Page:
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The last time Arsenal were bottom of the league

By Tony Attwood

This ever-evolving series of articles focuses on Arsenal’s managers, and what the club looked like through each era of management.  You can see the full list of managers at Manager by manager and from there go to an index of articles for each manager that we’ve covered.

In doing this I am trying to give myself (and anyone who happens to read – and quite amazingly we are now approaching 100,000 visits a month – I am staggered) a view of what things were like at the club under that manager.

This can be hard for many reasons.  The Leslie Knighton series, which we’ve just done, had the problem that a) it was a long time ago and b) what we know about Knighton mostly comes from his autobiography.  It took a while to realise just how lopsided that autobiography was, and just how many people since its publication in 1947 or thereabouts, have simply taken his word for what happened and not bothered to check the facts.

Doing the research on Knighton, and looking at how for two seasons running Arsenal just escaped relegation during his reign, my thoughts turned to this past season of 2011/12 and the fact that after 3 games we were 17th in the League, and how the anti-Wengerian group, the AAA, were talking of relegation.  (“This is exactly what I feared” was just about the most common line on Arsenal blogs that week).   But by the next game we were back to 11th, and soon started the rise up the table which saw us end up in third.

So when were we last bottom of the league?  I had to go searching, and it surprised me – the answer was in Bertie Mee’s time.

With writing about Bertie Mee there is a different problem from writing about other managers – in that he is rightly revered for ending The Darkness – that period under George Swindin and Billy Wright when we won nothing and didn’t even get to the Cup Final.

Bertie ended that era with a long series of Cup Finals, our first Euro trophy and of course the Double.   But what we forget is how things sank away after that.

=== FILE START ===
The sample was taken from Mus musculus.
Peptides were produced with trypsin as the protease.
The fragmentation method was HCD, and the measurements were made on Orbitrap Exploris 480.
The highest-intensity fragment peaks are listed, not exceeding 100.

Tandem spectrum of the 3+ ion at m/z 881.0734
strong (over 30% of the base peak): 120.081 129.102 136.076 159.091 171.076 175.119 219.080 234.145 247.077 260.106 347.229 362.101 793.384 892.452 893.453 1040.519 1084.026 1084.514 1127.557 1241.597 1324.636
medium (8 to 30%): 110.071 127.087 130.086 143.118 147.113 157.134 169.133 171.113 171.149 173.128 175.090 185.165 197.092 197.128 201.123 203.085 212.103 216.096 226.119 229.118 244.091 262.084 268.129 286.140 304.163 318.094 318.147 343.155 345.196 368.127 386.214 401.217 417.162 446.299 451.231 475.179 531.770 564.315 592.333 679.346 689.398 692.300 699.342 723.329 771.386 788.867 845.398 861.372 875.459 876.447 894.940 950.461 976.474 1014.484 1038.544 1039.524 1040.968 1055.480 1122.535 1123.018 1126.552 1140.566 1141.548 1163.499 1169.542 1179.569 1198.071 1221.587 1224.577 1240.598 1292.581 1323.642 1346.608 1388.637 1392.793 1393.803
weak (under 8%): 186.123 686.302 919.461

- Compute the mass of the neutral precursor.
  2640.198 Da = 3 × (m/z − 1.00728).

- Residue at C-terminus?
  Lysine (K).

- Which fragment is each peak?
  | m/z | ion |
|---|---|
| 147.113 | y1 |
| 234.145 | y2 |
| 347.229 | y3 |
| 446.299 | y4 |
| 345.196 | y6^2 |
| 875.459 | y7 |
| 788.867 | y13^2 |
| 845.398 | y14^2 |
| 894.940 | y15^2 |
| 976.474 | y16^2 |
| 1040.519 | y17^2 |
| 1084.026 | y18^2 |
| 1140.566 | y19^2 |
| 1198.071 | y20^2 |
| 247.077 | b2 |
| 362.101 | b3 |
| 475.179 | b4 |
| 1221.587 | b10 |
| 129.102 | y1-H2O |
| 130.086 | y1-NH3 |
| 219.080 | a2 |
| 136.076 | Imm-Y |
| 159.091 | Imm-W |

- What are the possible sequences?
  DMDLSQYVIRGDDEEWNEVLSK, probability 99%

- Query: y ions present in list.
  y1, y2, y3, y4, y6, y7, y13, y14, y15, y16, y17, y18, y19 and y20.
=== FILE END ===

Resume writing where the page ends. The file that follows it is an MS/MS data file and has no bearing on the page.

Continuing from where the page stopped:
Here’s the summary table

Year League FA Cup exit League Cup exit Europe exit
1966/7 7th 5th 3rd
1967/8 9th 5th Finalists
1968/9 4th 5th Finalists
1969/70 12th 3rd 3rd Won Fairs Cup
1970/71 1st Won 4th 4th round Fairs Cup
1971/72 5th Finalists 4th 3rd round Euro Cup
1972/73 2nd Semi-final 5th (Norwich)
1973/4 10th 4th 2nd (Tranmere)
1974/5 16th 6th 2nd
1975/6 17th 3rd 2nd

You can see that by 1974/5 things were getting fairly awful, and looking back to the title of this article one might guess that the last time Arsenal were bottom of the league was 1975/6 but in fact it was the season just before – 1974/5.

After two wins and a defeat in the first three games Arsenal then had a ten match run without winning a game.  Seven defeats and three draws, giving us an opening start in the first 13 games of eight defeats, three draws and two wins.  Relegation form.

Our regular players were Rimmer, Matthews (later replaced by Rice), Nelson (later McNab) Storey, Simpson, Kelly, Armstrong, Brady, Radford, George or Ball, Kidd.  Later additions were Mancini and Cropley.

So, hardly a poor team, but this is the team that took us to the bottom.

On game 10 (a 0-2 defeat away to Leeds) we hit the bottom, and hovered in the relegation zone until game 16 – a 3-1 away win at Liverpool.  A little good spell in December / January saw us achieve two wins and two draws and get up to 15th, otherwise it was all doom and gloom – but of course not relegation.

Naturally the crowds were low as well, with only 17,845 turning up to see a 101 draw with Birmingham in March, followed by just 16,540 being at Highbury for the 3-0 win over Newcastle.

Bertie lasted one more year after that and then called it a day.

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The Updated Database of Arsenal Anniversaries

How it all began: the book that re-writes Arsenal’s history

When Arsenal almost died.  The story of 1910:  “Making the Arsenal”

 

 

 

 

 

 

1 comment to The last time Arsenal were bottom of the league

  • When one looks at the team it beggars belief – nine players mentioned above were in the 17-man squad that won the double four seasons before.

    If Don Howe had stayed on… who knows, but then you’ve just covered that one.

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